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September 17, 2015

THAT’S OKAY, SO LONG AS HE’S CAREFUL NOT TO DO IT AGAIN: Rep. Jared Polis did not misspeak, he just doesn’t like the backlash.

Colorado Congressman Jared Polis claimed in his local newspaper that he “misspoke” when he called for innocent college students to be expelled simply for being accused of sexual assault.

He can claim whatever he wants, but his actions last week tell a far different story than that of someone who merely didn’t choose his words carefully.

First, we have to go back to his original statement, made during a House hearing on campus sexual assault. During a back-and-forth with a panelist advocating for due process rights for students accused of sexual assault, Polis said it’s better to throw out accused students even if they’re likely innocent, just in case.

“I mean, if there’s 10 people that have been accused and under a reasonable likelihood standard maybe one or two did it, seems better to get rid of all 10 people,” Polis said. “We’re not talking about depriving them of life or liberty, we’re talking about their transfer to another university.”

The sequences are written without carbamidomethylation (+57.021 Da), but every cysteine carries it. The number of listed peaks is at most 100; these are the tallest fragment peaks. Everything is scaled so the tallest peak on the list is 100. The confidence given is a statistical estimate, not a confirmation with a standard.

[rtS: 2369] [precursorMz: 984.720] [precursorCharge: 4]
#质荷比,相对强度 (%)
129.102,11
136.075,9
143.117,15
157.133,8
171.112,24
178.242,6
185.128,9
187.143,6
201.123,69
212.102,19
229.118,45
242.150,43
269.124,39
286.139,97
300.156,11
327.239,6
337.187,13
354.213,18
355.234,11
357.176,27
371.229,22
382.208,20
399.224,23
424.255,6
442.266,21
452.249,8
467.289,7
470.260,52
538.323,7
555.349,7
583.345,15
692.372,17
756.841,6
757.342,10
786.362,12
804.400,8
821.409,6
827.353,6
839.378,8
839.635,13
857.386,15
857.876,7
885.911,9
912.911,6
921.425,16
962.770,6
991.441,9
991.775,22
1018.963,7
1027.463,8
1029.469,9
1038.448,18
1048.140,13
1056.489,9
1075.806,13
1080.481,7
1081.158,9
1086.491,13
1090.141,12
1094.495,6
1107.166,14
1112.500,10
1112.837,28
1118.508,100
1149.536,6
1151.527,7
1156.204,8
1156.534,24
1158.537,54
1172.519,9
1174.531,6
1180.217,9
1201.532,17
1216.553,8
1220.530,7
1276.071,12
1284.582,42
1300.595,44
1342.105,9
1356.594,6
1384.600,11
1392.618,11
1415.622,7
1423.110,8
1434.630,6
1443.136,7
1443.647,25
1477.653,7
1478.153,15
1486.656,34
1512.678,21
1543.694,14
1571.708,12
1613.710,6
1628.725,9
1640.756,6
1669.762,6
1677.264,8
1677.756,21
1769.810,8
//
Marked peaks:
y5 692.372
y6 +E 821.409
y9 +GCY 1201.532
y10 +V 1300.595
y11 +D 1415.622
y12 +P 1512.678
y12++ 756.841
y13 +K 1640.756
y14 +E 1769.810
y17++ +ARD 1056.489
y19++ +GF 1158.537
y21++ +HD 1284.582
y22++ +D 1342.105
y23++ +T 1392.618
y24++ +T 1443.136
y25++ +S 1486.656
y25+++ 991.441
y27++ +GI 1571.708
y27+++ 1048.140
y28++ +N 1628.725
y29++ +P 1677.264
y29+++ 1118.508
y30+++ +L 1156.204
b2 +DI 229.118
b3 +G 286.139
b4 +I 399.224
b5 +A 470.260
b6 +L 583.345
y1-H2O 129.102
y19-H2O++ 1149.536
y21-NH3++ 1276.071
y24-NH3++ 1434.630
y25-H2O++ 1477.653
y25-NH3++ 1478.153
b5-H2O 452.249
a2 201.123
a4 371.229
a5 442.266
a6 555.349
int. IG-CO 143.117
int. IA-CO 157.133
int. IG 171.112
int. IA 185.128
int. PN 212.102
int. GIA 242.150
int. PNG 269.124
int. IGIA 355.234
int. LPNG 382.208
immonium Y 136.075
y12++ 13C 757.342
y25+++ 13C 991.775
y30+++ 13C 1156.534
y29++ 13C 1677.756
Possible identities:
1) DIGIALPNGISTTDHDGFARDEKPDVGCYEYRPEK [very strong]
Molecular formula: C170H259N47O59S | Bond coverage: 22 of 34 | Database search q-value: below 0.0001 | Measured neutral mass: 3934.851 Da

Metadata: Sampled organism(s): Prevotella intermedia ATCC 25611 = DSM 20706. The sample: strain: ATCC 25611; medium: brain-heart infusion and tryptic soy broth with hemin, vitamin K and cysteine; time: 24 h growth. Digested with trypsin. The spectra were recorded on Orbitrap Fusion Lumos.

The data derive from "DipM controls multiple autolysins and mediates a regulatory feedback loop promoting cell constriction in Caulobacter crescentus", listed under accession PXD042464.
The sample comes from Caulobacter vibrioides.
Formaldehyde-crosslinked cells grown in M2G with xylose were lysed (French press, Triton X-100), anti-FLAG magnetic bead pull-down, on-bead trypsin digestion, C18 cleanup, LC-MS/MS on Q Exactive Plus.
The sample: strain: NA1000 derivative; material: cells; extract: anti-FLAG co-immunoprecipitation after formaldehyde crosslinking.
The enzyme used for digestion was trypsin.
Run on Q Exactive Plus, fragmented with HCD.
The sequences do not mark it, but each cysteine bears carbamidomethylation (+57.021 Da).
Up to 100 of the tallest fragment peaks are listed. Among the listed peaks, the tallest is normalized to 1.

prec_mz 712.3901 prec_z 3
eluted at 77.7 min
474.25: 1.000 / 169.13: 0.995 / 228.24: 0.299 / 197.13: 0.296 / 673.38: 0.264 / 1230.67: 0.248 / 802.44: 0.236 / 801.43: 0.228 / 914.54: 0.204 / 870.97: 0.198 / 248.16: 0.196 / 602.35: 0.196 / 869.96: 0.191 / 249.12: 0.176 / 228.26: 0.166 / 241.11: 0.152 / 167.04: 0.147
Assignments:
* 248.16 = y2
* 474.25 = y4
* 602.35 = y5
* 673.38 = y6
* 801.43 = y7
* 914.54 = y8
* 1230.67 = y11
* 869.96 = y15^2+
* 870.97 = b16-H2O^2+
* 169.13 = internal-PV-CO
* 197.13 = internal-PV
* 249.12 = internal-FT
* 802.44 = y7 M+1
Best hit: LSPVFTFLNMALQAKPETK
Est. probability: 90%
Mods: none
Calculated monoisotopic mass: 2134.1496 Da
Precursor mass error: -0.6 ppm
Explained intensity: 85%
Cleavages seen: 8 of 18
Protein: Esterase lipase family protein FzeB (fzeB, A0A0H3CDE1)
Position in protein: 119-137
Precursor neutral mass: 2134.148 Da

And if Polis says he erred in making this statement, then the audience must have erred in applauding it, because that’s what they did.

But this was Polis’ second controversial comment at the hearing about lowering standards for expulsion. Shortly before he made the above comment that sparked the backlash, he argued that schools should be able to use a lower standard of evidence than the preponderance of evidence standard currently required.

“I mean, if I was running [a private institution] I might say ‘well, you know, even if there’s a 20 or 30 percent chance that it happened I wouldn’t want … I would want to remove this individual,'” Polis said. “Why shouldn’t a private institution, in the interest of promoting a safe environment, use an even lower standard than a preponderance of evidence, like even a reasonable likeliness standard?”

The preponderance standard requires college administrators — under pressure from the federal government to prove they are acting tough on campus sexual assault — to be just 50.01 percent sure a student committed the assault. A lower standard would mean expelling students when schools are more than 50 percent sure the student didn’t commit the assault.

Polis is a putz. Now he’s a chastened putz. That’s modest progress.